Using immunohistochemical staining for alpha-smooth muscle actin (α-SMA), glial fibrillary acidic protein (GFAP), S100 protein (S100), p63, cytokeratin 14 (CK14), and cytokeratin 19 (CK19), we studied acinar and myoepithelial cells of major and minor salivary glands obtained from 14 donated cadavers (78-92 years old) and 5 donated fetuses (aborted at 15-16 weeks of gestation). CK and p63 expression was investigated only in the adult specimens. SMA was detected in all adult glands as well as in fetal sublingual and pharyngeal glands. GFAP expression was seen in a limited number of cells in adult glands, but was highly expressed in fetal pharyngeal glands. S100-positive myoepithelial-like cells were present in adult minor glands as well as in fetal sublingual and pharyngeal glands. Expression of p63 was evident in the ducts of adult glands. CK14 immunoreactivity was observed in a limited number of glandular cells in adults, in contrast to consistent expression of CK19. In both adults and fetuses, a mosaic expression pattern was usually evident for each of the examined proteins. A difference in immunoreactivity for the nerve markers GFAP and S100 was observed between the major and minor glands. Thus, in the present histologic study, we distinguished between the specific gland types on the basis of their immunohistochemical staining. A mosaic expression pattern suggested that the immunoreactivity against nerve protein markers in myoepithelial cells could not be due to the persistence of neural crest remnants or the physiological status of the gland, such as age-related degeneration.
 
Article
The occurrence of a brachial plexus united into a single cord is very rare. During routine dissection of an elderly female cadaver, the brachial plexus united into a single cord was observed bilaterally. On the left side, C4, C5, and C6 roots combined to form the upper trunk, the C7 root continued as the middle trunk, and C8 and T1 united to form the lower trunk. All three trunks almost immediately fused to form a single cord. On the right side, C5 and C6 roots joined to form the upper trunk, which divided into anterior and posterior divisions. C7, C8, and T1 roots combined to form the lower trunk. The anterior and posterior divisions united with the lower trunk to form a single cord. On both sides, the subclavian artery was superior to the single cord. Supraclavicular brachial plexus injuries in such individuals may have serious clinical manifestations.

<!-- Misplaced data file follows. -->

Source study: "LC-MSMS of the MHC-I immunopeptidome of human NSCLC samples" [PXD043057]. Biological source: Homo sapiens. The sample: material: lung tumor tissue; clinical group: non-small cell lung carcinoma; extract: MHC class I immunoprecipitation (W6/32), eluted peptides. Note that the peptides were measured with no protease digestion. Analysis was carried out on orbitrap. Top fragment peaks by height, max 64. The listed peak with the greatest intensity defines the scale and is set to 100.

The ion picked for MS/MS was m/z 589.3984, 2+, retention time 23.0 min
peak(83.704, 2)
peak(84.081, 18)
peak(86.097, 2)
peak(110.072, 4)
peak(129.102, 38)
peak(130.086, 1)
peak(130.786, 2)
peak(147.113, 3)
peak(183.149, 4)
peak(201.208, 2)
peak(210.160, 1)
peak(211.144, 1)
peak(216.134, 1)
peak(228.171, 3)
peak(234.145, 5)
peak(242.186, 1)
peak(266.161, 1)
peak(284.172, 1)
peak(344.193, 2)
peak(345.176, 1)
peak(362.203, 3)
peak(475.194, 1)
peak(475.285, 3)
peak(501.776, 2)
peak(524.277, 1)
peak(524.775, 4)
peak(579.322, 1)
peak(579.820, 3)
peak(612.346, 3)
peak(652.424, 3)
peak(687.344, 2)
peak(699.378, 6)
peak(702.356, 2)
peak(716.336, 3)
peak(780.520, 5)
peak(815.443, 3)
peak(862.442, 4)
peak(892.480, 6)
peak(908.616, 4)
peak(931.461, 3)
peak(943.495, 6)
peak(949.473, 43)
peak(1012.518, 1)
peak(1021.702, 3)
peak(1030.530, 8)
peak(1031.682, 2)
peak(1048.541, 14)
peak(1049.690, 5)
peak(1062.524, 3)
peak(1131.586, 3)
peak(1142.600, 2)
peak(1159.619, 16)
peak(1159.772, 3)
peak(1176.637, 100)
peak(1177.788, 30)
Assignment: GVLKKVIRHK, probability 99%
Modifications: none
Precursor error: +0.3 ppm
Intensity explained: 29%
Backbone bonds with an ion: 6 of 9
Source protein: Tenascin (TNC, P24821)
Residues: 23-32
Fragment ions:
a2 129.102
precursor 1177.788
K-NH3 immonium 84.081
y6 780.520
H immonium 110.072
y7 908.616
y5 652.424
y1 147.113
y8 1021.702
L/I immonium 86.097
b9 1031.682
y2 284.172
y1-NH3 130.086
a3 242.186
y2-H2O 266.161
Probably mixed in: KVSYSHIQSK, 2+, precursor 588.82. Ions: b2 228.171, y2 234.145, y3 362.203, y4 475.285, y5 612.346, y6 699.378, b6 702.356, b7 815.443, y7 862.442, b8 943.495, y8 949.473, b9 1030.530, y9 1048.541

Light (A, B) and electron (C~E) micrographs showing HRP-labeled vibrissa afferent boutons in the laminae III/IV of the cat trigeminal caudal nucleus (Vc). (A, B) Light micrographs showing the HRP-labeled boutons (arrowheads) in laminae III/IV of Vc. B is an enlargement of boxed area in A. (C) An electron micrograph on a labeled bouton (asterisk) showing a simple synaptic connection with a dendrite (d). (D, E) Electron micrographs on adjacent thin sections showing a labeled bouton (asterisk). The bouton shows an example of complex synaptic arrangement with four dendrites (d1~d4) and presynaptic endings (p1) on adjacent thin sections. Arrows indicate the direction of synaptic transmission. Scale bars, 200 µm in (A); 20 µm in (B) 500 nm in (C~E).
Distribution of the volume of vibrissa afferent boutons and their presynaptic endings (p-endings) in the cat trigeminal caudal nucleus (Vc).
Correlations between the volume of vibrissa afferent boutons and the number of presynaptic endings (p-endings), and between the volume of vibrissa afferent boutons and number of postsynaptic dendrites in the cat trigeminal caudal nucleus (Vc). r, correlation coefficient.
Correlations between the volume of vibrissa afferent boutons and their mitochondrial volume, active zone area, apposed surface area and vesicle density in the cat trigeminal caudal nucleus (Vc). r, correlation coefficient.
Ultrastructural analysis of HRP-labeled vibrissa afferent boutons and their presynaptic endings (p-endings) in the cat trigeminal caudal nucleus
Article
Ultrastructural parameters related to synaptic release and their correlation with synaptic connectivity were analyzed in the low-threshold mechanoreceptive vibrissa afferent boutons in laminae III and IV of the trigeminal caudal nucleus (Vc). Rapidly adapting vibrissa afferents were intra-axonally labeled, and quantitative ultrastructural analyses with serial sections were performed on the labeled boutons and their presynaptic endings (p-endings). The volume of the labeled boutons was widely distributed from small to large ones (0.8~12.3 µm(3)), whereas the p-endings were small and uniform in size. The volume of the labeled boutons was positively correlated with the ultrastructural parameters such as mitochondrial volume (correlation coefficient, r=0.96), active zone area (r=0.82) and apposed surface area (r=0.79). Vesicle density (r=-0.18) showed little correlation to the volume of labeled boutons, suggesting that the total vesicle number of a bouton is proportional to its volume. In addition, the bouton volume was positively correlated with the number of p-endings (r=0.52) and with the number of dendrites postsynaptic to the labeled bouton (r=0.83). These findings suggest that low-threshold mechanoreception conveyed through vibrissa afferents is processed in a bouton size-dependent manner in the Vc, which may contribute to the sensory-motor function of laminae III/IV in Vc.